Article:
- Coaching: Research shows that effective coaching significantly boosts the performance of average reps. Sales coaching is an ongoing series of interactions between a frontline sales manager and a rep, designed to diagnose, correct, and reinforce selling skills and behaviors. Coaching differs from training, which is for sharing knowledge. Coaching is for acting on knowledge.
- Sales innovation: Sales innovation is the key to fully realizing the potential of the Challenger Sales Model. It means finding new ways of solving problems standing in the way of deals and innovating new ways to position an offer. Sales innovation involves:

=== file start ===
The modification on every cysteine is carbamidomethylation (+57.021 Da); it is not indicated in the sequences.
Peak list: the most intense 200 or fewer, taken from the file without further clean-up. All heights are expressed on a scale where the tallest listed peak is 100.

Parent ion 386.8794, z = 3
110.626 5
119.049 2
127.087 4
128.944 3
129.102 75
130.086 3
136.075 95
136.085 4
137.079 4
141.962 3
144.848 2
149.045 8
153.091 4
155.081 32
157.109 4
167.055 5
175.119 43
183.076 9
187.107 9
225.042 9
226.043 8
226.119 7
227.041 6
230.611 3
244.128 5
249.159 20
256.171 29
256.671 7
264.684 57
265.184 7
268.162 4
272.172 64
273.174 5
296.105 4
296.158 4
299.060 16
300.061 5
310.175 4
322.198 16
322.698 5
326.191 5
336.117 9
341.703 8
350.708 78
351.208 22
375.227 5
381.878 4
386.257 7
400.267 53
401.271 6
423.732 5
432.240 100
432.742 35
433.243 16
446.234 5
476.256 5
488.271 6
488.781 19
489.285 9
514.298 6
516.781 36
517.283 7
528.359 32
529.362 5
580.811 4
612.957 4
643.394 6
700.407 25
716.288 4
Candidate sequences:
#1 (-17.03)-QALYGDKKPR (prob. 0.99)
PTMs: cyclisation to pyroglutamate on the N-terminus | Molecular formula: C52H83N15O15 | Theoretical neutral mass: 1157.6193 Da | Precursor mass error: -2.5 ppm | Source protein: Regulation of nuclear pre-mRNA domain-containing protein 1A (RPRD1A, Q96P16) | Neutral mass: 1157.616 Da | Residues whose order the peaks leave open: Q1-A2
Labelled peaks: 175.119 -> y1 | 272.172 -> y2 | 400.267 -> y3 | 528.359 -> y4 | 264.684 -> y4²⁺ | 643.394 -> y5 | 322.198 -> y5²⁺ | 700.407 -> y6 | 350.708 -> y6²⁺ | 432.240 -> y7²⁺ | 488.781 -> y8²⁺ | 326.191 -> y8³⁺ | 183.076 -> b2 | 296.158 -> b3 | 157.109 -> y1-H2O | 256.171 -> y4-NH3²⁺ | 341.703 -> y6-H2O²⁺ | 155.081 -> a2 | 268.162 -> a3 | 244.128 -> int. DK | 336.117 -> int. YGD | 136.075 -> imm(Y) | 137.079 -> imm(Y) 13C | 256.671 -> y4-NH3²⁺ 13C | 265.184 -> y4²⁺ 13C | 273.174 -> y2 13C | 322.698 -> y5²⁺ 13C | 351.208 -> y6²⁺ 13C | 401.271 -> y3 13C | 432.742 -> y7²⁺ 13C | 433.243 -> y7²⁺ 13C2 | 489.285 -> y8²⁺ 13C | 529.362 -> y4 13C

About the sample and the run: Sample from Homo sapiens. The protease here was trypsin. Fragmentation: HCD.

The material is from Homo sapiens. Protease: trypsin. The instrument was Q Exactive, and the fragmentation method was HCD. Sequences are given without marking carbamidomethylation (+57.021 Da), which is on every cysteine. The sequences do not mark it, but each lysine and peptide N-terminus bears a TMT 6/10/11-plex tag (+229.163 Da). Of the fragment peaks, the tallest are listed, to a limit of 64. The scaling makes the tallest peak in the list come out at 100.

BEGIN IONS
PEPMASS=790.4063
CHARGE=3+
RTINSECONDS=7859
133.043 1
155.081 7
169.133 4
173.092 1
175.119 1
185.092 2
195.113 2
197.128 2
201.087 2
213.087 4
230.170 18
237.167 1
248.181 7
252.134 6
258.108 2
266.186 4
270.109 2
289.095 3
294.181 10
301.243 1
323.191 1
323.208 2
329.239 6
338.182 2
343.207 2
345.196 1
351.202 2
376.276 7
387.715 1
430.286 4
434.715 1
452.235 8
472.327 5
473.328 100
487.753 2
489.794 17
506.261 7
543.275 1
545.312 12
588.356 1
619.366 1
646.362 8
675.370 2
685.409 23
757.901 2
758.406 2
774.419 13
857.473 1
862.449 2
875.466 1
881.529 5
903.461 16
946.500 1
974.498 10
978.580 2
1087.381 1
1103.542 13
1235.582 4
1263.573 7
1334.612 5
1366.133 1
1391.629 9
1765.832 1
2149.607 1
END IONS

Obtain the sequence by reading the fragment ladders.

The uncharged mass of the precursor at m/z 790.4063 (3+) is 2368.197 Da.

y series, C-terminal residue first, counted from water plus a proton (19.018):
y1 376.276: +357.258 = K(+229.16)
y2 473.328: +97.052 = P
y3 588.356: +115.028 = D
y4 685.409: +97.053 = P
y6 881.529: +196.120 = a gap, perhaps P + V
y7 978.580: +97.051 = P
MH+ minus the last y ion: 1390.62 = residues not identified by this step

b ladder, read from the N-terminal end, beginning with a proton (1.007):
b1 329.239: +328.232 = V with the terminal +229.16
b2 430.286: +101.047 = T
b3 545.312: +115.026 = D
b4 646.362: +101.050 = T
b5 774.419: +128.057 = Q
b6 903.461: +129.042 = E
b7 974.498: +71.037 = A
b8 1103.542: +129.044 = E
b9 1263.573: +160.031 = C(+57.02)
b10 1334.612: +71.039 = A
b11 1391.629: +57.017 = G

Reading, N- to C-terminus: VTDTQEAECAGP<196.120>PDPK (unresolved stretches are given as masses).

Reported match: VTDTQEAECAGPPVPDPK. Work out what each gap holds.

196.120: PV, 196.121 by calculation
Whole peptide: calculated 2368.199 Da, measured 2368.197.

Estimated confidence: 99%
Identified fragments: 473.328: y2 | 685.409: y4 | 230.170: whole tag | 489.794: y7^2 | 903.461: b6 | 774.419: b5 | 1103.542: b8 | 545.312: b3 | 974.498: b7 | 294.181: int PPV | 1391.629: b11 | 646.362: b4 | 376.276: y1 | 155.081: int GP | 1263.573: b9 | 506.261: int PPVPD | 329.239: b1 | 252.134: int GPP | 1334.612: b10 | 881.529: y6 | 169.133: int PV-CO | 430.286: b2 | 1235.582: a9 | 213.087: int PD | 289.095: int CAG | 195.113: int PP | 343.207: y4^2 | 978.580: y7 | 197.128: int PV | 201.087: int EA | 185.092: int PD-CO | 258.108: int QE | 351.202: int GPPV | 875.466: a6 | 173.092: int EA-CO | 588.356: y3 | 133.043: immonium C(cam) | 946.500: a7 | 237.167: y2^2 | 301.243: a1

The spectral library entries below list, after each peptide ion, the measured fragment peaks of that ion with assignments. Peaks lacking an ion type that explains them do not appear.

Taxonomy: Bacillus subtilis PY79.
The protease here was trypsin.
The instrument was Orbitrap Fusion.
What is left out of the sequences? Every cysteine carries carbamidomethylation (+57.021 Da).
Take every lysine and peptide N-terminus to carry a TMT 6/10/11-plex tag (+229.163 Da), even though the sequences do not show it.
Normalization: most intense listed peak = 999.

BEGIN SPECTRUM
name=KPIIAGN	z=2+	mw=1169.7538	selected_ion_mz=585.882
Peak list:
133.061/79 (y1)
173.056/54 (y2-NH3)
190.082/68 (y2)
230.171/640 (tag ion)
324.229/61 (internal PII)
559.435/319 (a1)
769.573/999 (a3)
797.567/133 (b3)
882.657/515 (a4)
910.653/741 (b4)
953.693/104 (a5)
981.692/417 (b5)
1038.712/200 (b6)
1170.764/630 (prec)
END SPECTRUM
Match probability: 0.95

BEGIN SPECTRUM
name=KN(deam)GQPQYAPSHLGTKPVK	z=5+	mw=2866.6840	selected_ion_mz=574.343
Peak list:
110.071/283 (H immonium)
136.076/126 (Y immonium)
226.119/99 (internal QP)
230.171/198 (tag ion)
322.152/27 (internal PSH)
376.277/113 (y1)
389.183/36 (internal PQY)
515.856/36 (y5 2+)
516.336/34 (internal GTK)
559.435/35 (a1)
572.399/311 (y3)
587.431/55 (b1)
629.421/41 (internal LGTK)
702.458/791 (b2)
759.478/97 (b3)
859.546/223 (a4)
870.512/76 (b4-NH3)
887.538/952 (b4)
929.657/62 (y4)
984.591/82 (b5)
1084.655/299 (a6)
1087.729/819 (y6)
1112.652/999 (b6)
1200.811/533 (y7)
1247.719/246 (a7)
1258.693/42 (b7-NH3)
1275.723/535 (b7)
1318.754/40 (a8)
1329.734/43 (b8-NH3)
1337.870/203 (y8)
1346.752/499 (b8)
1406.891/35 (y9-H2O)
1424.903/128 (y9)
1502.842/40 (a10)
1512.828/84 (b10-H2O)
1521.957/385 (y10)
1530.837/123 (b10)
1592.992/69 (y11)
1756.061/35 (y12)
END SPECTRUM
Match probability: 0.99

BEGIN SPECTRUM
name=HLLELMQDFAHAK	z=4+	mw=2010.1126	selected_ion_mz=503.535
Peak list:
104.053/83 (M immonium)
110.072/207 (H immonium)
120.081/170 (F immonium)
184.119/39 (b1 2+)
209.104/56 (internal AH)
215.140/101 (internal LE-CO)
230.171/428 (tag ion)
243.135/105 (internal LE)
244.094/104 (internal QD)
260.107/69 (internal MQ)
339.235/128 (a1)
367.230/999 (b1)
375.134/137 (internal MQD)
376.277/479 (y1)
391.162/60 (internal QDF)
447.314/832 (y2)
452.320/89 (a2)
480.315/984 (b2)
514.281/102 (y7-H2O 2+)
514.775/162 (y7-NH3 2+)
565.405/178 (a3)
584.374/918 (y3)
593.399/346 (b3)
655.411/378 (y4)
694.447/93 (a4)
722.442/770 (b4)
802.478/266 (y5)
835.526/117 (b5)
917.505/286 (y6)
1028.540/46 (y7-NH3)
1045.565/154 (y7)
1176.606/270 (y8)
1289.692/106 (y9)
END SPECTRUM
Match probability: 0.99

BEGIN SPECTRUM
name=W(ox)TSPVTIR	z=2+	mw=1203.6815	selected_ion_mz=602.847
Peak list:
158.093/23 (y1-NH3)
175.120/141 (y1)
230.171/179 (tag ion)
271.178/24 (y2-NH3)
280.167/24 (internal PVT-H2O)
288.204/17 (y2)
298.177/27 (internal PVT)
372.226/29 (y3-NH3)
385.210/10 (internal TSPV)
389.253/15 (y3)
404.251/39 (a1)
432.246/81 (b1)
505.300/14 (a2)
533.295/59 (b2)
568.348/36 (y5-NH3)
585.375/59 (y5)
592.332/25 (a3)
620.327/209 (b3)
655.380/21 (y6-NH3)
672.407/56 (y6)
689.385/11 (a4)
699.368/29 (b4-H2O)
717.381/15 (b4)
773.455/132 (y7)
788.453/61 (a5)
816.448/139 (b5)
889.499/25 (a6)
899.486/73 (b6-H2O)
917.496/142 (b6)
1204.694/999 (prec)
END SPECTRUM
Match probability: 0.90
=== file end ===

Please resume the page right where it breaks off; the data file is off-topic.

- Investigating: Managers work with the rep to understand the customer’s decision-making process and identify where a deal is bogged down and how to get it moving.
- Creating: Innovative managers create solutions (innovate at the deal level)—for instance, shifting risk from the customer to the supplier in exchange for a longer-term contract.
- Sharing: Innovative managers share best practices and pass on new ideas and solutions to the rest of the team.
As a company, you need to start now if you want to change the way your reps interact with customers before your competitors do. There’s no doubt about what customers want. As Challengers, your reps will get more time with the customer, more invitations to come back, and more promises of action. In contrast, your customers will tell competing reps: “We’ll get back to you.”
Full Summary of The Challenger Sale